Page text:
Vaux, Calvert

Vaux, Calvert

(vôks), 1824–95, American landscape architect, b. London. He emigrated (1850) to the United States, and assisted A. J. DowningDowning, Andrew Jackson,
1815–52, American horticulturist, rural architect, and landscape gardener, b. Newburgh, N.Y. With his brother Charles Downing, 1802–85, he took over the operation of the nursery that his father had established at Newburgh, and c.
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 with the U.S. Capitol grounds and a number of Hudson River estates. Later he worked with Frederick Law OlmstedOlmsted, Frederick Law,
1822–1903, American landscape architect and writer, b. Hartford, Conn. Although his Walks and Talks of an American Farmer in England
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 and with him developed Central ParkCentral Park,
840 acres (340 hectares), the largest park in Manhattan, New York City; bordered by 59th St. on the south, Fifth Ave. on the east, 110th St. on the north, and Central Park West on the west.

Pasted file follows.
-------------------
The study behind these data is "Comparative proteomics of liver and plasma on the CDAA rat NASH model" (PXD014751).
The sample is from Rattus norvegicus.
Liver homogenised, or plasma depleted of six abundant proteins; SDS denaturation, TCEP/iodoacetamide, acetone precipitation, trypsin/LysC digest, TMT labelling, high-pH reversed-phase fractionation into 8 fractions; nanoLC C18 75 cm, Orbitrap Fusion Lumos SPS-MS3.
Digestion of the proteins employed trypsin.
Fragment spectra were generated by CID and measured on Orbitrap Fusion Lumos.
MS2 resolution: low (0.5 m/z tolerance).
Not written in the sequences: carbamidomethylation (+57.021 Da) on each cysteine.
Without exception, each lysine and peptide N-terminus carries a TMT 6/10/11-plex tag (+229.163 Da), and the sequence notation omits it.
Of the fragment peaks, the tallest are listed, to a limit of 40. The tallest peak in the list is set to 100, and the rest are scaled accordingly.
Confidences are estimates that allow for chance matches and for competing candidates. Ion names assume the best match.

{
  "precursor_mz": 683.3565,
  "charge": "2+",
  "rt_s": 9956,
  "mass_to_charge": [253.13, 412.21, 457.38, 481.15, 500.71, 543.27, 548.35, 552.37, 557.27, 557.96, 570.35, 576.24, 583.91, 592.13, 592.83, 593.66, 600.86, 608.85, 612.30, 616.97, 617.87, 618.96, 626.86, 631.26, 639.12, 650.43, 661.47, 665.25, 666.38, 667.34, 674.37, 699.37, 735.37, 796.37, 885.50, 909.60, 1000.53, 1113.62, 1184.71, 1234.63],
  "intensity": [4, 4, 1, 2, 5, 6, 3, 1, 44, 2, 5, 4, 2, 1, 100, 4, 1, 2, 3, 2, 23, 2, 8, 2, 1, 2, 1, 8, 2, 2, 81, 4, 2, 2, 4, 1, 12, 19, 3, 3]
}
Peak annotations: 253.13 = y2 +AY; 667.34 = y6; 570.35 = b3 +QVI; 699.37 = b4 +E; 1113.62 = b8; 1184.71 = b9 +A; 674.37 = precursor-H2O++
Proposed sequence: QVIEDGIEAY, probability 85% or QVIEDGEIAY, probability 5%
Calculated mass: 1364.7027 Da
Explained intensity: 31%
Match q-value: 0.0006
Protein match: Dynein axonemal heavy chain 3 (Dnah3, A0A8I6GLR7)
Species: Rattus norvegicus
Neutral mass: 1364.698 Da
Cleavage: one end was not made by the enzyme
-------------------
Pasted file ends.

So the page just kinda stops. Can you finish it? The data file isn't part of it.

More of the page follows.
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 in New York City, the state reservation at Niagara Falls, N.Y. (now a state park), Prospect Park in Brooklyn, N.Y., and other parks. He made the plans for the Metropolitan Museum and the American Museum of Natural History. His published work includes Villas and Cottages (1857).

Bibliography

See biographical studies by W. Alex and G. B. Tatum (1994) and F. R. Kowsky (1998).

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Vaux, Calvert

(1824–95) landscape designer, architect; born in London, England. Emigrating at age 25 to work with Andrew Jackson Downing, he designed country houses and published Villas and Gardens (1852). A pioneer in the public parks movement, he joined Frederick Law Olmsted (1857–72) and together they produced the winning design for New York City's Central Park (1858–76). Vaux also contributed to Brooklyn's Prospect Park. After leaving Olmsted, he designed Ottawa's Parliament grounds, which influenced Canadian landscape design.
The Cambridge Dictionary of American Biography, by John S. Bowman. Copyright © Cambridge University Press 1995. Reproduced with permission.